Hence, there exists a need for better SIMOX wafers having lower defect densities. Processes that can reduce the presence of interstitial silicon would satisfy a long felt need in the art.

SUMMARY OF THE INVENTION

The present invention provides a SIMOX wafer processing system that processes wafers in the presence of a background fluid for reducing the defect densities of the wafers. Although the invention is primarily shown and described as implanting oxygen ions into a bulk silicon wafer, it is understood that the system has other applications as well, such as implanting different types of ions into various materials and the formation of buried oxide (or other compounds) layers in materials in general.

In one aspect of the invention, a SIMOX wafer manufacturing system is disclosed including an ion source for providing an ion beam that is manipulated for optimal implantation of ions into one or more substrates, such as a series of silicon wafers secured on a wafer holder assembly. The system further includes a wafer holder assembly disposed in an implantation or vacuum chamber to which a vacuum pump is coupled for evacuating the chamber to a desired pressure. A fluid port, which is adapted for coupling to a fluid source, provides a passageway for fluid, such as water vapor, to enter the chamber. A fluid valve disposed between the fluid source and the fluid port allows the fluid to enter the chamber.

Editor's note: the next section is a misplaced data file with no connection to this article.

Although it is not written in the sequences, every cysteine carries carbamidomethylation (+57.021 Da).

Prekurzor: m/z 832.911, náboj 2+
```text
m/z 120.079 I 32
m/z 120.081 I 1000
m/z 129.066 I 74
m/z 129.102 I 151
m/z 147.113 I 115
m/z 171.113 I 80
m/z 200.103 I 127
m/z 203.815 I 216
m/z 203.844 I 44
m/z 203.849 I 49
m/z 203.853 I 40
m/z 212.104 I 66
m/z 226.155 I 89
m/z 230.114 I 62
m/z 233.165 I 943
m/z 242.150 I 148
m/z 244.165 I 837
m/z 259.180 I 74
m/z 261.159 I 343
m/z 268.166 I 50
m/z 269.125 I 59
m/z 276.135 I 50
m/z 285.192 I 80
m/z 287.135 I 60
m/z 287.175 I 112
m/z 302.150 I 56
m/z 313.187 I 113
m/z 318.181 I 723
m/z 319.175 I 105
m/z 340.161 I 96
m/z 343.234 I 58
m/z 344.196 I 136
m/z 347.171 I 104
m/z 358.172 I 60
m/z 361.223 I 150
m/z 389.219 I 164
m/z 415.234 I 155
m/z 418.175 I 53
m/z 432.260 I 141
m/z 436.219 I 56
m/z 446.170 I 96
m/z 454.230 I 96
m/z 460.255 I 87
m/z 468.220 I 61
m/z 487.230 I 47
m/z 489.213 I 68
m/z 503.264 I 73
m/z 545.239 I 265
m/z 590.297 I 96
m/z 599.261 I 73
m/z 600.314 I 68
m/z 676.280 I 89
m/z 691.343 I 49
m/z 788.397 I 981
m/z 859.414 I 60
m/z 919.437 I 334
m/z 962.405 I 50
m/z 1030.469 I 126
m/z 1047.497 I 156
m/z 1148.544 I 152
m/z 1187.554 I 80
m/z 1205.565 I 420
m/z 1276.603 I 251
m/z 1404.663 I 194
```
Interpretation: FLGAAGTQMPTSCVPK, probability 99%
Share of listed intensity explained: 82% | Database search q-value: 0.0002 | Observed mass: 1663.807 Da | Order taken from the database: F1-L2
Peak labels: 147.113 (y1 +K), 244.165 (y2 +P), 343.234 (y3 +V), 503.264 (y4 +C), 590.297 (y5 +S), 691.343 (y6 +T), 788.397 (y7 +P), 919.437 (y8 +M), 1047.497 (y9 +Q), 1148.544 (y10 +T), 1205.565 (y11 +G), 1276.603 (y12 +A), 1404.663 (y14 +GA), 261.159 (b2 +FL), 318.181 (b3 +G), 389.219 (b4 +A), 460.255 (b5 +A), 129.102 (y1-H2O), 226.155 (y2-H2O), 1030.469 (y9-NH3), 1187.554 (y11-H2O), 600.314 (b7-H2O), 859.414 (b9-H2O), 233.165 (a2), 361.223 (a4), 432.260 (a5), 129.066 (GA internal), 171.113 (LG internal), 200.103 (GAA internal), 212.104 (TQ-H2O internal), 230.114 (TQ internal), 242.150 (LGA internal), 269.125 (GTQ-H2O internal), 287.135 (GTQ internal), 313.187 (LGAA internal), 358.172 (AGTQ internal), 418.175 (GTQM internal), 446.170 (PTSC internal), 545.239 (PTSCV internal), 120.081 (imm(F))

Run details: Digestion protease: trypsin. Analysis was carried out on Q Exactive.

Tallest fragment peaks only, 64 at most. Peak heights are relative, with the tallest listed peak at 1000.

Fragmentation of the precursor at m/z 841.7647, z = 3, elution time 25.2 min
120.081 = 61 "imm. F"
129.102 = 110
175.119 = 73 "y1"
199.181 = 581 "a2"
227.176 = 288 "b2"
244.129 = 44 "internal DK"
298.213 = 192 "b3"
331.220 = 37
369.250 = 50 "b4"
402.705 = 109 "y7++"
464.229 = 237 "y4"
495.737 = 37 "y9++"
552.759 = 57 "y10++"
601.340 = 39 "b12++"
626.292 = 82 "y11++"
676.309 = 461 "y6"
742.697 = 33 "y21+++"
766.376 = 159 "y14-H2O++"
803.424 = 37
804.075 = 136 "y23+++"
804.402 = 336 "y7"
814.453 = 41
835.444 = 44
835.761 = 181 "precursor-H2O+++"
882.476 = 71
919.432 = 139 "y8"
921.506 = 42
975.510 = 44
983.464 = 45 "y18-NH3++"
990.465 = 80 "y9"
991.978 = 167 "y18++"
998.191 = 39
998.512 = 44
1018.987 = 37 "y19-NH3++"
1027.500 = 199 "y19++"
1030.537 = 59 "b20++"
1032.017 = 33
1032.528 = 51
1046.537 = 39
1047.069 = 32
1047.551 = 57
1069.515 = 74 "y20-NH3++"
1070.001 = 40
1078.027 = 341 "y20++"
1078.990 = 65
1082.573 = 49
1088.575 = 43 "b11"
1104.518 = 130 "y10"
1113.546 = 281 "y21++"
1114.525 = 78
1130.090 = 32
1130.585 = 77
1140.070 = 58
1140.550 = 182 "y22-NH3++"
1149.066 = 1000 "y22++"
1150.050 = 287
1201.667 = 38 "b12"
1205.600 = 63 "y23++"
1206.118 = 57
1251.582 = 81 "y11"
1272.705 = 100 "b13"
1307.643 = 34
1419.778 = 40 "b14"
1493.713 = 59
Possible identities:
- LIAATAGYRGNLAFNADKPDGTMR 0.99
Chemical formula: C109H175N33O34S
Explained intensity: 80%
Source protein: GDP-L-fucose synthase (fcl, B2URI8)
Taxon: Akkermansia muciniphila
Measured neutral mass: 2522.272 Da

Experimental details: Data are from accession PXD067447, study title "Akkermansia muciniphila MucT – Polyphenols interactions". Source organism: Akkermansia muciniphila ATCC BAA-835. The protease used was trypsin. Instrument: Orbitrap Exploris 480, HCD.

In a further aspect of the invention, the system further includes a controller for actively controlling the amount of fluid introduced into the chamber based upon one or more operating parameters in the chamber. In one embodiment, a monitoring device is coupled to a sensor located in the chamber for monitoring conditions in the chamber. The controller, which receives information from the sensor, effects desired operating conditions in the chamber by controlling the fluid valve, and thereby the fluid concentration, in the chamber.